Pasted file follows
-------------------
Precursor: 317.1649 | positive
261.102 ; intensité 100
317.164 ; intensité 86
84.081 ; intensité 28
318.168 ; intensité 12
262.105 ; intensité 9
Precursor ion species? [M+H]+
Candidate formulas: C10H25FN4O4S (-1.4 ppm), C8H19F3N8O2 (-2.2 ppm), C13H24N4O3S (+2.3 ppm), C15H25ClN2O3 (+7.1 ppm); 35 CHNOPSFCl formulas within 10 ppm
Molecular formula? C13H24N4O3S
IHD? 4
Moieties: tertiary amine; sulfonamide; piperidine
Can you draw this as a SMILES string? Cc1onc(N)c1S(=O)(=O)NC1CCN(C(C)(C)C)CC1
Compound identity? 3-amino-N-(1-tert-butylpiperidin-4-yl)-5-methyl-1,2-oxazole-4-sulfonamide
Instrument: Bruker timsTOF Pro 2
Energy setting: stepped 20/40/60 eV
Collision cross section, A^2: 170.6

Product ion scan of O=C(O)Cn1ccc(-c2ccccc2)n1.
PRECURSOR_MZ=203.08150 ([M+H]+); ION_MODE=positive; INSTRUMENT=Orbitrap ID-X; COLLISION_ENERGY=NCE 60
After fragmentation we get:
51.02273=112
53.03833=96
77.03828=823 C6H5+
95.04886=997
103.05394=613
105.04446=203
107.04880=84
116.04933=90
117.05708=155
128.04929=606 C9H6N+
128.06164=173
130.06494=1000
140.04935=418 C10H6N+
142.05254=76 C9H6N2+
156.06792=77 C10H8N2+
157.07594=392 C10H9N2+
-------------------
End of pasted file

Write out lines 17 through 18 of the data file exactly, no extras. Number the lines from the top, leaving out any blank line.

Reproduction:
Product ion scan of O=C(O)Cn1ccc(-c2ccccc2)n1.
PRECURSOR_MZ=203.08150 ([M+H]+); ION_MODE=positive; INSTRUMENT=Orbitrap ID-X; COLLISION_ENERGY=NCE 60